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Teufel Concept D 500 THX

Teufel Concept D 500 THX

Manufacturer: Teufel
UK Price (as reviewed): £449.00 (inc VAT)
US Price (as reviewed): Unknown

Most PC speakers aim for maximum bang per buck: ear-splitting top volume, booming bass and a rock-bottom price seem to be the features that sell. Into this crowd of boy racers, Teufel’s latest 2.1 set glides into view like an Aston Martin, albeit with German plates.

Teufel speakers are only available direct from Berlin, which helps to keep down costs. However, at £449, this is the most expensive 2.1 PC speaker system we’ve seen to date. It looks every bit as good as the price suggests, though – elegant and understated, with a premium finish.

There’s a solitary analogue stereo input, and it deserves a signal from a high-fidelity sound card to do the speakers justice. An S/PDIF input would have offered a workaround, but those who already own a decent sound card will be thankful not to have to shell out for another premium DAC chip. Unfortunately, however, there are no speaker cables included in the box.

Teufel Concept D 500 THX Teufel Concept D 500 THX
Click to enlarge

The wired remote has volume and subwoofer level controls, although the latter is calibrated too high by default. Useful settings for these were at around 10 per cent of their maximum levels, although the ratcheted design made fine adjustments imprecise. The remote also houses a headphone output and microphone input – a socket on the subwoofer passes the microphone signal to the sound card.

The integrated headphone amp sounded clear with plenty of headroom, but emitted a violent clunk while switching on and off. The amplifier is a Class D design; a relatively unusual approach that’s more energy-efficient than traditional amplifiers. It does its job in this instance, as this system exhibited an openness and clarity that cheaper PC speakers can’t match.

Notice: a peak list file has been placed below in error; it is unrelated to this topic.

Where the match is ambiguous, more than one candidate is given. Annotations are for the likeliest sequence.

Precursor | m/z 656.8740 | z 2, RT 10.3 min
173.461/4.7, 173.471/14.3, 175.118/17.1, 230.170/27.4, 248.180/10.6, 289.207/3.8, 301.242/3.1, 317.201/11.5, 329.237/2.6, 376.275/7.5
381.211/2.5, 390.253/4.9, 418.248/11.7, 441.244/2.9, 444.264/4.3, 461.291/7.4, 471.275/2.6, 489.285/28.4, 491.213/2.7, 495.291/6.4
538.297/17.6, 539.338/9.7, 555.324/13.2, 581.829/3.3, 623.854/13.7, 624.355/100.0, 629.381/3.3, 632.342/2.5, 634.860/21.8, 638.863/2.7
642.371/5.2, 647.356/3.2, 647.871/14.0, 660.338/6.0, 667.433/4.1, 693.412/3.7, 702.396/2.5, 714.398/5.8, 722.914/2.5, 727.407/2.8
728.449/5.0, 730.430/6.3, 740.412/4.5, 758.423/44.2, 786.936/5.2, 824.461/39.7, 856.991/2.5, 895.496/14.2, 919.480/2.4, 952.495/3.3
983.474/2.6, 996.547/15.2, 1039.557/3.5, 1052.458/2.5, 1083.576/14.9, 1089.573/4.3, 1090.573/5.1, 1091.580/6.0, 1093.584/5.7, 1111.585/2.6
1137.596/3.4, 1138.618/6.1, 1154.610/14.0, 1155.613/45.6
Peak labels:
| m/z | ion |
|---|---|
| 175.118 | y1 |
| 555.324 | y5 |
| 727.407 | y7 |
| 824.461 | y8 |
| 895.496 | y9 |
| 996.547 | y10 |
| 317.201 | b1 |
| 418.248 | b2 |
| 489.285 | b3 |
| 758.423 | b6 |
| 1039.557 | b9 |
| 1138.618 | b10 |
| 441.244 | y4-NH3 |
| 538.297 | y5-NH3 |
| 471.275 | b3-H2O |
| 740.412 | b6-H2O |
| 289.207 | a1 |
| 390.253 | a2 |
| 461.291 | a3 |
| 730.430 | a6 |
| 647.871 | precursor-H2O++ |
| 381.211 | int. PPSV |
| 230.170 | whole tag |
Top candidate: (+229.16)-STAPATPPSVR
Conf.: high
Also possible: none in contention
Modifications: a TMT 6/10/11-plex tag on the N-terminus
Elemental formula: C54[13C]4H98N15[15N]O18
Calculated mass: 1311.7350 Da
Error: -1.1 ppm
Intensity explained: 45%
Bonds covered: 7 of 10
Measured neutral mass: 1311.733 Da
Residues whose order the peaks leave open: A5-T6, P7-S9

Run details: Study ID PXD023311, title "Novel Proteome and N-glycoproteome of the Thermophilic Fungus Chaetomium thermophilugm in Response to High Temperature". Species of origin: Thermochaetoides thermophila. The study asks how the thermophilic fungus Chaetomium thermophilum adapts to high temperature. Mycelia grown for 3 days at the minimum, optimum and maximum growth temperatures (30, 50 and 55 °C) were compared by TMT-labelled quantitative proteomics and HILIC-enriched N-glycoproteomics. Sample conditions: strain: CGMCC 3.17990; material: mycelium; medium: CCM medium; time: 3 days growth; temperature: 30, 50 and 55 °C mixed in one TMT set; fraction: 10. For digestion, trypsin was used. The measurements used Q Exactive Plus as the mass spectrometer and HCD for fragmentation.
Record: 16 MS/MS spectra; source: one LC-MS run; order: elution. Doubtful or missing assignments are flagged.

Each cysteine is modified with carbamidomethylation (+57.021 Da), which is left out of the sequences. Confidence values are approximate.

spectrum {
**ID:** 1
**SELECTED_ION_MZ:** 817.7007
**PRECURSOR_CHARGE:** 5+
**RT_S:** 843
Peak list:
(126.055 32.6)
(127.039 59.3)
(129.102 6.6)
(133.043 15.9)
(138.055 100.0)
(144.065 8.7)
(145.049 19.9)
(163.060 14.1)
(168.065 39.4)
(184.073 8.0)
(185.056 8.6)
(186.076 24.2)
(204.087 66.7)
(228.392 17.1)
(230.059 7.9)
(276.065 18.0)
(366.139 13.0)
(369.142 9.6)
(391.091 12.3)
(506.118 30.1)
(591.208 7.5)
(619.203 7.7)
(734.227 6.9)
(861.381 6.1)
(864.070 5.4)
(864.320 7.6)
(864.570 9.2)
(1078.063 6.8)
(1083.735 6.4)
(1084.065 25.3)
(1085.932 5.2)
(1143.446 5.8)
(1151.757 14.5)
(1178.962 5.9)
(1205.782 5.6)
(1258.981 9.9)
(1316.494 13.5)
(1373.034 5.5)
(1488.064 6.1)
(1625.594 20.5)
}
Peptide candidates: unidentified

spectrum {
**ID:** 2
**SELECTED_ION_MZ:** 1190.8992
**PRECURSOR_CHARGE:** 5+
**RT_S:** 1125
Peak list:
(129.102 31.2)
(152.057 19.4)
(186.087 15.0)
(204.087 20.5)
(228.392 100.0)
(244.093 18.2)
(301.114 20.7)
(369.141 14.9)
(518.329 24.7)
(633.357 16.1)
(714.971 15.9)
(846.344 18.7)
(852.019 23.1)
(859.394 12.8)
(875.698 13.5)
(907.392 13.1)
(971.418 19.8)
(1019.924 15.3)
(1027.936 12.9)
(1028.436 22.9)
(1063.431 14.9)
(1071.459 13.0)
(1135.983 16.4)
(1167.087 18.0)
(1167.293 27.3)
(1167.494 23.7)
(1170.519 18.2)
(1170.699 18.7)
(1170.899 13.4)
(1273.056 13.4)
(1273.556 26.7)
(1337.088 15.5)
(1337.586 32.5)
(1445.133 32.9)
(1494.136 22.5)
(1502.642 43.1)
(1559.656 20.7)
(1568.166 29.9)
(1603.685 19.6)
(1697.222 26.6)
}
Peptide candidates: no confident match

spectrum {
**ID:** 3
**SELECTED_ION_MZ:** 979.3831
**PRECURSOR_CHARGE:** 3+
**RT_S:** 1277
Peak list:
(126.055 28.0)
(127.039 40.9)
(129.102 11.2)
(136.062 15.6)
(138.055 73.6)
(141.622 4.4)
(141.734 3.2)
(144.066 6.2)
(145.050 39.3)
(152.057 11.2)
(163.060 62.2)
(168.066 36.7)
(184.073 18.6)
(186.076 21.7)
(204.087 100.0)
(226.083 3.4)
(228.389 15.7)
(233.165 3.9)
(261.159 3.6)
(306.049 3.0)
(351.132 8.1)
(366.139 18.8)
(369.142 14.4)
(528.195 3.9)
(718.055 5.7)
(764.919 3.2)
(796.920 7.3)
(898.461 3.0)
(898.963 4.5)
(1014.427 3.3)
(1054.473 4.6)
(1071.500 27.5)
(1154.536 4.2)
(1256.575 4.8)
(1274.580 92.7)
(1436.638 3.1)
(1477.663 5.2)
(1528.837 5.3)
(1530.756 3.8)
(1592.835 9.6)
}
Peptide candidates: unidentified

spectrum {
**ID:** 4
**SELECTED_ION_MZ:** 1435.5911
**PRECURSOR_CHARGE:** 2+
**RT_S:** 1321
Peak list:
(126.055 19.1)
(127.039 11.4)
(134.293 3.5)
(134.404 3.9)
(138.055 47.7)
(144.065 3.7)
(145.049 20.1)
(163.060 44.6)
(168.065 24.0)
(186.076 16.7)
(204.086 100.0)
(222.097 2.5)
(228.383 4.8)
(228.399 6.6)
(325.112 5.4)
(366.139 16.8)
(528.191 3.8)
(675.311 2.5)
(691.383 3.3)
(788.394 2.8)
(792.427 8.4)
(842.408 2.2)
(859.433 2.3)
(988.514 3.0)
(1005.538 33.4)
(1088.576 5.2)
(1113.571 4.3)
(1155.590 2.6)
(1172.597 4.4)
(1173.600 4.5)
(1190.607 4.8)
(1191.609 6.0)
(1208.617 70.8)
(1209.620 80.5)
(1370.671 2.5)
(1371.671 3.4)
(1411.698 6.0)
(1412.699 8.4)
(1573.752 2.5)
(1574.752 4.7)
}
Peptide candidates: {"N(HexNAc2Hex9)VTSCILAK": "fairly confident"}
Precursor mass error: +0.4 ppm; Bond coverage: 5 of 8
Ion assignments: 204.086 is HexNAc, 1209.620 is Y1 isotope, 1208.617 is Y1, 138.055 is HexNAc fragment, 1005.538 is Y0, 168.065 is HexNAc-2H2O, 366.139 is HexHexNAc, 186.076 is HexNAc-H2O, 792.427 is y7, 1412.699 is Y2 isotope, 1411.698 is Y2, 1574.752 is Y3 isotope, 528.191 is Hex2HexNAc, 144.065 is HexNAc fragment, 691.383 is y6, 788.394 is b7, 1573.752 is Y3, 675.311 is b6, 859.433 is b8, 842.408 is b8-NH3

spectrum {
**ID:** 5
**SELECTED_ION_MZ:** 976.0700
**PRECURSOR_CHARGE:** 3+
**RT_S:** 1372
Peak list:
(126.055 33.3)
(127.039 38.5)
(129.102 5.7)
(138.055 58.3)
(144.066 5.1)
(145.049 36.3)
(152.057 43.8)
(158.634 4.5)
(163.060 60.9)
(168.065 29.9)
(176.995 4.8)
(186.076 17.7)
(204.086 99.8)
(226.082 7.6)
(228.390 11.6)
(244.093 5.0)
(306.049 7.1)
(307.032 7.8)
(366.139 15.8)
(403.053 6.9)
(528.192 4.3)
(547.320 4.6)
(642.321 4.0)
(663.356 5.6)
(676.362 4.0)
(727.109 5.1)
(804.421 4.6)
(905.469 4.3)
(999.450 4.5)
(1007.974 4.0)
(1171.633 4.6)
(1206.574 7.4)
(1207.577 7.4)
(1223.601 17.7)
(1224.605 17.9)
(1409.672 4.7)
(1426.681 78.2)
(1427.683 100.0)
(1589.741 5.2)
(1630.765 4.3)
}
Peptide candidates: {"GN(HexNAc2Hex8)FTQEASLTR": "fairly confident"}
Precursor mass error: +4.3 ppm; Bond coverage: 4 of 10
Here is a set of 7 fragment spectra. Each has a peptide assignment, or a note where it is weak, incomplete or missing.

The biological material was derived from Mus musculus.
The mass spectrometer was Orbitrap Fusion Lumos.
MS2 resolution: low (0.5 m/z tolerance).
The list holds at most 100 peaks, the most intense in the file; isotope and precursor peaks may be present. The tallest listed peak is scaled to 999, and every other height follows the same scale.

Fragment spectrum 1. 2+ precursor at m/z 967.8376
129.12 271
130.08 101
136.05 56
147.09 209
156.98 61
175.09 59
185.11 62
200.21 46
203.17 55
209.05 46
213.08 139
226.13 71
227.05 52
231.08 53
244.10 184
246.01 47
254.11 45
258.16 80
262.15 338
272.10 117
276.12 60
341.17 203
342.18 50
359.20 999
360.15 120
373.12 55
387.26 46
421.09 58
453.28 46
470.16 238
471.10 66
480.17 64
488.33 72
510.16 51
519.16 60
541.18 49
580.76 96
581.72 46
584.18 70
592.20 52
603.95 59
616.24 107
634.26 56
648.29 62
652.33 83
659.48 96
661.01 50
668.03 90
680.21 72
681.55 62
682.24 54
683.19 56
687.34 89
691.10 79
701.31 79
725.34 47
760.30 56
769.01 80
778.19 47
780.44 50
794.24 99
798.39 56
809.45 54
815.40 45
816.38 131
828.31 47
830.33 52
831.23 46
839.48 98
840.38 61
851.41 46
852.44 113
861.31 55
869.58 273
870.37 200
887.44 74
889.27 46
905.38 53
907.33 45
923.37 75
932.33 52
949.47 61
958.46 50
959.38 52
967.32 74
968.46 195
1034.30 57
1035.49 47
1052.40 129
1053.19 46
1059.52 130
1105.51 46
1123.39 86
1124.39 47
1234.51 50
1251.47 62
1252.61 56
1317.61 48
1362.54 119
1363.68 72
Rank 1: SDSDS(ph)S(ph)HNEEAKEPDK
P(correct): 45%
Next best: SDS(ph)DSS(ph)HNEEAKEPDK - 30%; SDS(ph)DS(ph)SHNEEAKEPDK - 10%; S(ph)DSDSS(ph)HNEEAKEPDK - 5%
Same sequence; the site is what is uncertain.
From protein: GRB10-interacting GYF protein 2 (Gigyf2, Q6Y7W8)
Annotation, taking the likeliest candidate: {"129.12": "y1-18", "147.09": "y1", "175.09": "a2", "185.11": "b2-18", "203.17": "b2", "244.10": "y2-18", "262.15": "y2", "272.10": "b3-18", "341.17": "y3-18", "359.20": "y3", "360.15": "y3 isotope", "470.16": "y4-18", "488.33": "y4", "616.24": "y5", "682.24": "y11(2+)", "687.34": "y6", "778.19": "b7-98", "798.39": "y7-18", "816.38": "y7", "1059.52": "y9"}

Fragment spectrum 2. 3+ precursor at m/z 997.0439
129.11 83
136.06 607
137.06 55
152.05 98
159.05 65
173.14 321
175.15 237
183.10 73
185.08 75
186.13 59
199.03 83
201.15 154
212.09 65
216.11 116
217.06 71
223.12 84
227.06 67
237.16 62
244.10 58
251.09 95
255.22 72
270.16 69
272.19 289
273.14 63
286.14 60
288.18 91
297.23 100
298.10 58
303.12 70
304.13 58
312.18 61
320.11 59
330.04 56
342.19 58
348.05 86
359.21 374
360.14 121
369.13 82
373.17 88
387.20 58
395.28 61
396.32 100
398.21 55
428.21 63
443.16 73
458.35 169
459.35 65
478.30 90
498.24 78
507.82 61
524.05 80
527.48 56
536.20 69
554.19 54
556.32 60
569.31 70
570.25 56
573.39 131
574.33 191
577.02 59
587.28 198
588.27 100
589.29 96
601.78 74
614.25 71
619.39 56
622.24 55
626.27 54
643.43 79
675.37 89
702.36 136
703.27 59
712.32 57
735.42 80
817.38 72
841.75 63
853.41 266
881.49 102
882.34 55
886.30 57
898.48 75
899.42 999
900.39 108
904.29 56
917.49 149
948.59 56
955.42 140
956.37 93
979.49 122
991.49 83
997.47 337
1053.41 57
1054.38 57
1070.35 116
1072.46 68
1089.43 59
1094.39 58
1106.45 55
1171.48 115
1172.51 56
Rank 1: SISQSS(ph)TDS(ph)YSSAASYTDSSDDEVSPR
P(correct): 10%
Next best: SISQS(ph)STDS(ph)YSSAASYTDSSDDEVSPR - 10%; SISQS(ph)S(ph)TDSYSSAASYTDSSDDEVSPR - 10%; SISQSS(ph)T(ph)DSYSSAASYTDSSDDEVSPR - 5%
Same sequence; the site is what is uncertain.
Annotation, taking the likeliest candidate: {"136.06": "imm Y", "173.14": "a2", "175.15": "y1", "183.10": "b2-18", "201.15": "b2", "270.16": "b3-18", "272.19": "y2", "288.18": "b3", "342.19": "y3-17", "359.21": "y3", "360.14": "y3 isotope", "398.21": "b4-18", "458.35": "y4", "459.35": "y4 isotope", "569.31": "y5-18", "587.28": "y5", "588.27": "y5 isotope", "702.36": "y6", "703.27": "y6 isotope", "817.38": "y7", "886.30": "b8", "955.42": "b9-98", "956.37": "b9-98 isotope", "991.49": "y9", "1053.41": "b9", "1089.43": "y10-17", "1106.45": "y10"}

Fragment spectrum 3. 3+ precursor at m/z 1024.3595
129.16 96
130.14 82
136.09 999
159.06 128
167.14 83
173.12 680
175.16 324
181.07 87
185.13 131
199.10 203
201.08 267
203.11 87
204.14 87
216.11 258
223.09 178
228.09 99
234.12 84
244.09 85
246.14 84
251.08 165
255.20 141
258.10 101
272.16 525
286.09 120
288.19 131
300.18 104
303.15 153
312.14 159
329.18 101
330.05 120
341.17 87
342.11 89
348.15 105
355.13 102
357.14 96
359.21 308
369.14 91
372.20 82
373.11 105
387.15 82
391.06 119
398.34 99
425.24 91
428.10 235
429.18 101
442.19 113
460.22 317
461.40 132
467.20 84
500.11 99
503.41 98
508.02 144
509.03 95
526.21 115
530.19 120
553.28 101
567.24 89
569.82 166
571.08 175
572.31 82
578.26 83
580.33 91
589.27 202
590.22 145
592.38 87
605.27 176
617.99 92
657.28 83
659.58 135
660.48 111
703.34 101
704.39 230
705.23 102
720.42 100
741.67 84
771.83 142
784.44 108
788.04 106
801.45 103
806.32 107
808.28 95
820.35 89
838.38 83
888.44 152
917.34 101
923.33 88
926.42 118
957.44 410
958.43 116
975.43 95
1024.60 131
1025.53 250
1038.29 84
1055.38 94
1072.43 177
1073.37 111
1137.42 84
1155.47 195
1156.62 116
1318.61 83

The crossover circuitry and speakers can take some credit, of course. The tweeters’ recessed surrounds help to reduce reflections and maintain phase with the mid-frequency drivers, and their focused sound created an immaculate stereo image with a sense of space and depth.

Teufel Concept D 500 THX Teufel Concept D 500 THX
Click to enlarge

There’s a gentle presence lift at around 3-4KHz, which flattered most sources but risked making intense music, games and films a little fatiguing at high volumes. These frequencies were extremely precise and focused, though, so the tone was generally more vibrant and exciting than fatiguing.

The subwoofer was spine-tinglingly impressive: it took drum and bass swoops in its stride, but was controlled enough to flatter gentler music. The 150Hz crossover between the subwoofer and satellites is a little higher than is ideal, though, so bass frequencies could be traced to the subwoofer rather than blending seamlessly with the satellites. Keeping the sub tucked well under the desk minimised the issue.

Feeding the set with test tones revealed a solid, even response from 40Hz, passing seamlessly over to the satellites. The crossover between the satellites’ mid-range and high-frequency drivers (quoted at 2KHz) was smooth, although we noticed a little harmonic distortion between 300Hz and 800Hz.

Conclusion

This set is a far better option than hi-fi separates – it’s compact and dispenses with unnecessary extras such as DSP processing and surround amplification. It isn’t cheap, but it should last through multiple PC upgrades and easily rivals and even surpasses the Corsair SP2500 as the best set of 2.1 PC speakers we've ever tested.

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Score Guide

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Corsair SP2500 Review
Soundscience Rockus 3D Review
Creative T12 Wireless Review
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